I don't know why those specific items go on those specific slabs, but a sensible player will try placing the items on the slabs and then look around to see if anything has changed. The bottom of the cliff is an obvious place to look since it's a dead end. I realized there must be three items so I was able to figure out what the third item was because I had already found the other two in corresponding places. Once you figure out each slab is supposed to have a different item, you can find the right combination in a maximum of three tries. So RadCarrot is wrong because if you made the slab lower when you put the grass on it then the puzzle would be too easy. There are only three items so it becomes a simple matter of trying each of them and then if one of them instantly locks the slab into place you'd know too quickly, and by the third slab you'd only have one item left.

Then in the cave, there's only one place where you can do anything at first so naturally the player should use trial and error to find the right combination. Once he's tried all 8 of them and had nothing happen, he should then go through them all again but check the rest of the cave while each combination is in place. The door is an obvious place to check, although most players might assume that the door wouldn't open until all three other sections of the cave have been solved somehow. Also, once they get through the door they might assume that those other two places were just clues that were meant to help solve the door puzzle which they just solved by trial and error, so they may be reluctant to go back into the main room later. Luckily, I had a hunch the main room wasn't finished.

The next room in the cave was the part of the game that tempted me most to use the walkthrough. I could see there were 256 possible combinations for the red button and the blue button, which made me very reluctant to use trial and error this time. Thus I agonized over how to interpret the bizarre clues on the walls. Ten circles? But there are only two rows of eight transforming stones for a total of eight stones. I eventually realized that all ten circles must apply to only one row of four, since there are two sets of ten circles after all. It was pretty clear that the pattern on the left wall applied to the left row of stones and the pattern on the right applied to the row of stones on the right. The weird kanji-like symbols didn't make any sense to me so I thought it best to focus on the chains of circles. Why ten? And why were they linked together with either one line or four? Finally I realized that each wall had exactly three four-line links, which divided the circles into four groups. Those groups must correspond to the stones because there are four of each, I reasoned. And so the shapes of the stones must correspond to the numbers one through four. The only question that remained was which end of the circle chain was the left end and which end was the right end. Since there were only two choices for each chain, I was at a point where I could just use trial and error to figure out the rest.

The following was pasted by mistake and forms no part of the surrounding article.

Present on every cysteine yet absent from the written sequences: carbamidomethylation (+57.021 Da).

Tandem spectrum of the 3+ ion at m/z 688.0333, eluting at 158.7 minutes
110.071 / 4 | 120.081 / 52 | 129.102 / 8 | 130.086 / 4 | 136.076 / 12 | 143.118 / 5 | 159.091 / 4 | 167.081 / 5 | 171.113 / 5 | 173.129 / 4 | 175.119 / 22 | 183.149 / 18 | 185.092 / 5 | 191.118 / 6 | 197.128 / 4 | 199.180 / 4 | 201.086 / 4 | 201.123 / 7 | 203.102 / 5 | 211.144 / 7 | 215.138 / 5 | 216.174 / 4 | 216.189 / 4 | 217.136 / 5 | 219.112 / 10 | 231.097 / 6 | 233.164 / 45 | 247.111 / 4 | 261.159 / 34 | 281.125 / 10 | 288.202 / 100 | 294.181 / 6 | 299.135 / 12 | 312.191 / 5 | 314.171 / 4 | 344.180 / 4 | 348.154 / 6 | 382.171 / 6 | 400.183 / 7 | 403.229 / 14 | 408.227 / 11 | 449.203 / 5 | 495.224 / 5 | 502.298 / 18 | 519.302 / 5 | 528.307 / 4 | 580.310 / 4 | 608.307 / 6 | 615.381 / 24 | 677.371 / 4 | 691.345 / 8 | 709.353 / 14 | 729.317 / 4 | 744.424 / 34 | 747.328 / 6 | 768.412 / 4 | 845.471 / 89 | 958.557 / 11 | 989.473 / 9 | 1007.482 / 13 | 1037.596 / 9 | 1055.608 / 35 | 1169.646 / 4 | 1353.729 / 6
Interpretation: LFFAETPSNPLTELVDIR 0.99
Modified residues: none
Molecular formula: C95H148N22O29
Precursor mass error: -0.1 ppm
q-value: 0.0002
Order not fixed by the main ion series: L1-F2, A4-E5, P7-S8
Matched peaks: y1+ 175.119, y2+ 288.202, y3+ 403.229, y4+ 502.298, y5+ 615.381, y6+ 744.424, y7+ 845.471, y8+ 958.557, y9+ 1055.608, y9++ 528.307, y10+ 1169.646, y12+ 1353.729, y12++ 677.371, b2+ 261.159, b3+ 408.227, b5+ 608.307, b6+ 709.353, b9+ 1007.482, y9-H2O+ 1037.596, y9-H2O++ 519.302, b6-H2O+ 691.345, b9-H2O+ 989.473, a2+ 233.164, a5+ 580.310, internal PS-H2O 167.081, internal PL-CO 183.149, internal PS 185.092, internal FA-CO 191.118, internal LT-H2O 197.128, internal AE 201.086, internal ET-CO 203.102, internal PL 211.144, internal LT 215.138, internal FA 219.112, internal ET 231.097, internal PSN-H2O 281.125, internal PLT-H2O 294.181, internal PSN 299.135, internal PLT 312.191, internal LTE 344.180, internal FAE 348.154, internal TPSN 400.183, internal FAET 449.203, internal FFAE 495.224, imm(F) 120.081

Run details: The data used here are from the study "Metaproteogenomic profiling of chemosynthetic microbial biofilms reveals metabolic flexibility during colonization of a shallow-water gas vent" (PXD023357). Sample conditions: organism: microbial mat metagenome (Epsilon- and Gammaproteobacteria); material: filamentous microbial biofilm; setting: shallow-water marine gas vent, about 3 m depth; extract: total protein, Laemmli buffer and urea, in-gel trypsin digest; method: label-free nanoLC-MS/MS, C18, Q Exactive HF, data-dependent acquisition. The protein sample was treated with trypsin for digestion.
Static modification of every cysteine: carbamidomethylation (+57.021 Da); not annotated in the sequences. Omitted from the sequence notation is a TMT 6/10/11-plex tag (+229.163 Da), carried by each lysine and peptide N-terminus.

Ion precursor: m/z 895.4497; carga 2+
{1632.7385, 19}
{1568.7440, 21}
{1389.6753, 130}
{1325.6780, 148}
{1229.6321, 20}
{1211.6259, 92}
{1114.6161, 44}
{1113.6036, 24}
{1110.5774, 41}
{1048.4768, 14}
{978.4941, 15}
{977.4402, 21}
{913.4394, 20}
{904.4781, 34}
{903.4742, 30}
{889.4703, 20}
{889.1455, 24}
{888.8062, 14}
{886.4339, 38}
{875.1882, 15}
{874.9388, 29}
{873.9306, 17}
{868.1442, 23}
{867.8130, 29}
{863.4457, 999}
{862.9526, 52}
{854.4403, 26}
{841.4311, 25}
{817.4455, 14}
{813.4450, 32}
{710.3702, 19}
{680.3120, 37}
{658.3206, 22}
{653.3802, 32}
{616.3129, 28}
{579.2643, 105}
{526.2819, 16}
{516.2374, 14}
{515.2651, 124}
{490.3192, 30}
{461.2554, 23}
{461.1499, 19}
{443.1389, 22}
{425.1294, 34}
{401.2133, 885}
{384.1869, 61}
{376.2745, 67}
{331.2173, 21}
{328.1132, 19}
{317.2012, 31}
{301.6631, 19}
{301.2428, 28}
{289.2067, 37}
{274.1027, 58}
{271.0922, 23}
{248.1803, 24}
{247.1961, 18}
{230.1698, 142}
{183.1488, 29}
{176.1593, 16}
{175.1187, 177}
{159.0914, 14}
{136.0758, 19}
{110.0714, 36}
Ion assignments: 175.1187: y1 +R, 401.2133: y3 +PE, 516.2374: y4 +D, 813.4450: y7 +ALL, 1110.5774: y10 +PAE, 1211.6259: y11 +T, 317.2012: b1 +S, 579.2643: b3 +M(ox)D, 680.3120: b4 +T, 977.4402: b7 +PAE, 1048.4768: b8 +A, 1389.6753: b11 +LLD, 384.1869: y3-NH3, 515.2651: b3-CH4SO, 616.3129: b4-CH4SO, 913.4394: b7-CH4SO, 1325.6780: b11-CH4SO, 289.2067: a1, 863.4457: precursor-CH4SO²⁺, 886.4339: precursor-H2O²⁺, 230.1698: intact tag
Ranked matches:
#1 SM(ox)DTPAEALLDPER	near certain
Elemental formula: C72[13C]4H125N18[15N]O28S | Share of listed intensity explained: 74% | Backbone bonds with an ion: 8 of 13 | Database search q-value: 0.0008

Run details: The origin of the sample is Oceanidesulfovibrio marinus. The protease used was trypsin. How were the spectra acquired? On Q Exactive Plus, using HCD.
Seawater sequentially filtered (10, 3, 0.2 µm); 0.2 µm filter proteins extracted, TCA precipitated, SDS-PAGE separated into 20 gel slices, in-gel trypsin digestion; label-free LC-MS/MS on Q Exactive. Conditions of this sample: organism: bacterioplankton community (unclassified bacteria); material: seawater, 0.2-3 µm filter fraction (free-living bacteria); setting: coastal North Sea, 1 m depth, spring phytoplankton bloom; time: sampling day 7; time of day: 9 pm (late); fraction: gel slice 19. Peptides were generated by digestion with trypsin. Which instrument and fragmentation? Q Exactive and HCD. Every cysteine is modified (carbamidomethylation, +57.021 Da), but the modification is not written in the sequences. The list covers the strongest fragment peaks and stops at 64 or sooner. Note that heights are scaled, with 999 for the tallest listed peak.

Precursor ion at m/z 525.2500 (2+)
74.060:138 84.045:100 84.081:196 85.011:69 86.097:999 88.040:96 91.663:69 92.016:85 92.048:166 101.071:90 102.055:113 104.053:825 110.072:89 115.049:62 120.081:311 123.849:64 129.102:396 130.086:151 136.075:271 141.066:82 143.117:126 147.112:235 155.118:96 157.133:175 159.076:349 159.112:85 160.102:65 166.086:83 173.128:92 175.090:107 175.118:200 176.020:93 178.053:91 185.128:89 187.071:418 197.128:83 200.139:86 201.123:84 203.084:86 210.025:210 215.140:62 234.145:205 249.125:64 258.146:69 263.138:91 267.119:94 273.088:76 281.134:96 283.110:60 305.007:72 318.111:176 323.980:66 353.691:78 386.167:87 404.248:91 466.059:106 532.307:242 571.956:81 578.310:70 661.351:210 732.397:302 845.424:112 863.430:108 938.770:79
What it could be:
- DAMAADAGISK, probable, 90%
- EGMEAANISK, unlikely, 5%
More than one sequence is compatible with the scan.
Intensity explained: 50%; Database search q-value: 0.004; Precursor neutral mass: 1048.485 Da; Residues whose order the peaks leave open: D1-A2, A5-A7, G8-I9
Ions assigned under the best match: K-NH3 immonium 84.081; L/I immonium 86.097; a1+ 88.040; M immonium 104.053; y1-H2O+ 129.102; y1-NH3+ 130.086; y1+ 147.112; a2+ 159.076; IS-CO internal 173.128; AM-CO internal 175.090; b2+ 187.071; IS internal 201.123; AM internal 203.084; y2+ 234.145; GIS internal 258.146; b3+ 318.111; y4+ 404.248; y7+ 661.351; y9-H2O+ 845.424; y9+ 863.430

After seeing nothing happen, it was a simple matter of remembering the red and blue lights in the other room and noticing that the two buttons next to the stones are red and blue as well. So I returned to look at the lights, retrieved the colored stones and proceeded to try using them everywhere.

Tricky game indeed.

josh-tamugaia responds:

Wow! A lengthy review! You really deserve a pat on the back for playing through without referring to the walkthrough and also using the cave wall patterns to help decode the stones.

In the first game (G1), the puzzles were easy and the main theme was to give players a horror atmosphere thus I received some complains saying the game was too easy. So in this game (G2), I decided to make a harder puzzle. I never realized that it was gonna become very hard to the point that those people who said "too easy" gave up on this one or complained that there were not enough clues. But I believe I left enough clues so that players can still solve the puzzle without help from the walkthrough, and you succeeded!

Thanks a lot for spending time playing and reviewing the game, and most of all, thank you for proving that the game is solvable even though hard!